Design and deployment of a portable membrane equilibrator for sampling aqueous dissolved gases

Authors

  • B. Loose,

    1. Lamont-Doherty Earth Observatory, Earth Institute at Columbia University, Palisades, New York, USA
    2. Environmental Science Department, Barnard College, New York, New York, USA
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  • M. Stute,

    1. Lamont-Doherty Earth Observatory, Earth Institute at Columbia University, Palisades, New York, USA
    2. Department of Earth and Environmental Science, Columbia University, New York, New York, USA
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  • P. Alexander,

    1. Lamont-Doherty Earth Observatory, Earth Institute at Columbia University, Palisades, New York, USA
    2. Department of Earth and Environmental Engineering, Columbia University, New York, New York, USA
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  • W. M. Smethie

    1. Lamont-Doherty Earth Observatory, Earth Institute at Columbia University, Palisades, New York, USA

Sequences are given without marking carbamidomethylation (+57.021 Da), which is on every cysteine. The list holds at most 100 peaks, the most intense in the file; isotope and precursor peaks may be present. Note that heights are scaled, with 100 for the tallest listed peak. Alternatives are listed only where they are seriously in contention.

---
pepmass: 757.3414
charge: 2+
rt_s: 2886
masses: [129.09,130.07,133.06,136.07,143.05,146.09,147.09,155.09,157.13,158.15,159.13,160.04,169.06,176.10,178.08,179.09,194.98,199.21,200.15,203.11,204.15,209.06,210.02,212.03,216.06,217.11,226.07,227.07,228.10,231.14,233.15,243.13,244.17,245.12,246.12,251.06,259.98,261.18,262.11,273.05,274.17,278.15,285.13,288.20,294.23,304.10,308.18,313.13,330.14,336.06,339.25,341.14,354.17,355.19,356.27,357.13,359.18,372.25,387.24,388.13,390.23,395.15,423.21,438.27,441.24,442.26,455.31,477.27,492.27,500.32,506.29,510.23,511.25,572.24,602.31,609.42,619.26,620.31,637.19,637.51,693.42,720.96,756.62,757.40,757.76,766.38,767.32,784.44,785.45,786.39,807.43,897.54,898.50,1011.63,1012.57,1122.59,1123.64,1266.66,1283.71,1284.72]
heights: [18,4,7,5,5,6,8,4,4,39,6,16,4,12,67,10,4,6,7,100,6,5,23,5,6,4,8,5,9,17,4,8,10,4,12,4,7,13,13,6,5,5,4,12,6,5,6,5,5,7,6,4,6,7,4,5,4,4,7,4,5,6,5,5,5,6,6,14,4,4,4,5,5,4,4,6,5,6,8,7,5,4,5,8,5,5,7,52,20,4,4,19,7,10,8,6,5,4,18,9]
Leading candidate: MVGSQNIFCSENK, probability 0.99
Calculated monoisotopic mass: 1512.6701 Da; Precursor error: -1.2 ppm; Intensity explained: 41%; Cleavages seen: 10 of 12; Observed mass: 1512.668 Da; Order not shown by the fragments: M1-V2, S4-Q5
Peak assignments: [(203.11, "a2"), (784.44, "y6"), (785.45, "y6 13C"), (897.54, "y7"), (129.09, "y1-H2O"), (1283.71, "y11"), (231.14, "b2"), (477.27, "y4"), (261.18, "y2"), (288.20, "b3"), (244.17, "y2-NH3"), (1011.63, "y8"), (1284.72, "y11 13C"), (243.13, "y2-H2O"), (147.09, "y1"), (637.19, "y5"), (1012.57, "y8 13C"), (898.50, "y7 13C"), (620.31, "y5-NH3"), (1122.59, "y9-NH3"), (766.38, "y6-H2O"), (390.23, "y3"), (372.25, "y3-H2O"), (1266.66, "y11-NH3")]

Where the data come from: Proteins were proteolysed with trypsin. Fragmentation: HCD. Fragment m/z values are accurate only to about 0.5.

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Abstract

[1] We present designs for a portable trace gas sampler, based on membrane technology, to obtain a gas sample from water in the field. A continuous flow of water is equilibrated with a finite volume of gas until the gas pressure matches the total dissolved gas pressure of the water stream. Samples collected in this manner can be analyzed to determine original water concentrations for potentially any dissolved gas. The sampler requires neither compressed carrier gas nor a vacuum pump to extract the dissolved gas sample; its power consumption is minimal and it fits within a 30 L plastic case. During the development stages, both major atmospheric gases (N2, O2, and Ar) and trace gases (CO2, SF6, and SF5CF3) were measured to confirm the equilibrium condition and to quantify the response time. Equilibration studies were conducted in the laboratory and at the site of a borehole CO2 injection experiment on the Lamont campus of Columbia University. The time required to achieve solubility equilibrium depends on the dissolved gas content and the water flow rate; we determined an e-folding response time of 9–12 min, under air-saturated conditions and with a flow rate of 2 L/min. Typically, equilibrium is achieved within 30–45 min. We compare the system function and analytical results to conventional sampling methods during the recovery phase of a push-pull experiment and find a generally good agreement within 10% of conventional analyses for each of the gases.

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